After that conversation with Barb I pulled out of my depression. Despondency was getting me nowhere. I had financing for the rest of the year and a dissertation to complete. That was the first order of business. Perhaps with degree in hand I would stand a better chance on the job market. I resolved to stay in New Haven, finish up, and try again in the fall. Meanwhile, I would look for stop-gap employment. If worse came to worst, I could survive for another year on savings. That would give me three shots at landing a teaching job. Three strikes, and I would have to think about changing careers.
So I went forward with this plan, slogging ahead with the dissertation while exploring entry-level or temp jobs at Yale. There were some possible admin or support positions, including sub-sub deanships, assistant program coordinators, and the like that would have kept me in bread but felt, at this point, like potboilers. I thought about writing on the side, for self esteem as much as anything. But in any event the positions wouldn’t come open until summer. There was nothing for it but to finish the diss, which seemed an increasingly hopeless chore. What was it for? Wouldn’t it just mean I would emerge overqualified for anything other than college teaching?
By the middle of March I had become inured, both to winter and to the general hopelessness of my prospects. But then, unexpectedly, a call came from the department secretary. They had heard of two temporary positions that might be attractive, “given your unusual interests.” She meant, of course, mountains, wilderness, and nature in general. Remember that this was the heyday of deconstruction; no one at Yale had heard of the nature writers, and ecocriticism was not even a blip on the horizon. The positions were at the universities of Montana and Utah, so of course she was right. Both wanted a “utility infielder” to teach interdisciplinary humanities courses for the next three years, a perfect fit for a comparatist.
I applied right away and heard back within two weeks: a form rejection from Montana but from Utah an invitation to interview on campus. I remember stepping out of the plane to the uplifting sight of the snow-covered Wasatch Mountains towering eight thousand feet above Salt Lake City. No doubt it was my enthusiasm as much as my degree that got me the job. But after a winter of despair resided over by dismal numbers, it felt like a stroke of the purest luck. And three years seemed like all the time in the world.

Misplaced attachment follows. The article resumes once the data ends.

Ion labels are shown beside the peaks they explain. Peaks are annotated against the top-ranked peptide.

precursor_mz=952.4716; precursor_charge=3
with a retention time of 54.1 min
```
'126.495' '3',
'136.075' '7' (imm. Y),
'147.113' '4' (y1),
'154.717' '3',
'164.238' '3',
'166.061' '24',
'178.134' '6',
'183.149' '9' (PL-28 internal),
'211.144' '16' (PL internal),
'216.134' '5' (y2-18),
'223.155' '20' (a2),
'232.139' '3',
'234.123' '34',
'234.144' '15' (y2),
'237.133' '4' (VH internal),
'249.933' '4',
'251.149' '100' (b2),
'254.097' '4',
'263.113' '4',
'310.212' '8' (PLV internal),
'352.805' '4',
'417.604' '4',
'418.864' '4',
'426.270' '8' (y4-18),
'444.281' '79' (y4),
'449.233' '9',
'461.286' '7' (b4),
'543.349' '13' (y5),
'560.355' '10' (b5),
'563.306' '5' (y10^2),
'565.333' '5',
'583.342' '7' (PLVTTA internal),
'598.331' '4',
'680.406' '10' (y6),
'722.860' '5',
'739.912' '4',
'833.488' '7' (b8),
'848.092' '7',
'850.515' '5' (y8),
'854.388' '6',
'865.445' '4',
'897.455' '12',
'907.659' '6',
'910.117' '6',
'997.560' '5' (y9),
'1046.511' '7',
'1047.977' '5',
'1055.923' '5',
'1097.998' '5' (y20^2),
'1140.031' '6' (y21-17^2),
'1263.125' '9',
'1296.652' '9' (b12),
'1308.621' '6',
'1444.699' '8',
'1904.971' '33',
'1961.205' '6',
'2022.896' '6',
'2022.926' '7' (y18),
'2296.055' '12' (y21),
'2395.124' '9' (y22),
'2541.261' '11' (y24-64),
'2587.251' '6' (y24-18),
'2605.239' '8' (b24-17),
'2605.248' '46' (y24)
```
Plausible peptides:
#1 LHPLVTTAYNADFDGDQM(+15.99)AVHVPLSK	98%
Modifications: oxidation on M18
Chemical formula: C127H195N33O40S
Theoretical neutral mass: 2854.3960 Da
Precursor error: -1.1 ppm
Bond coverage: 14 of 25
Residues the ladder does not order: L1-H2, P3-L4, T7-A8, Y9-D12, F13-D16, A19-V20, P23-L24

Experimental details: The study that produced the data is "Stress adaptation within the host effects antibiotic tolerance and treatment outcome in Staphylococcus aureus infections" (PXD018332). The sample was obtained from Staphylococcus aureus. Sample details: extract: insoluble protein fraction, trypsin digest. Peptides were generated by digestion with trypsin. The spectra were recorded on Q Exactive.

What had I done to deserve this? No more nor less than any of my grad student colleagues. I was prepared for failure. But I got lucky. I got a start. At the time it felt like a lottery, just like they were using for the draft. It seemed a matter of chance rather than justice. But all the same, before you can stay in the game, you have to get in. And once you’re in, there’s a whole other set of issues to deal with.
But more on that later. What did I learn from this experience? First, you can do everything right and still not get hired. Qualifications are necessary but not sufficient; you also need luck and chemistry, both of which lie well outside your control. Second, you need friends. Barb’s innocent comment shook me loose from paralysis, and I realized that no one would talk to me if all I did was mope and complain. Third, you need a plan and you need to keep working. Idleness only feeds depression, and almost any plan is better than none, as long as it gets you moving, and besides, you can always change it as things develop. And finally, a bit of savings can make a huge emotional difference. Knowing I could get by for a year gave me breathing room to imagine alternative futures.
These lessons paid off dramatically in the years ahead. I also saw them reflected in the experiences of colleagues and friends, both in job searches and tenure reviews.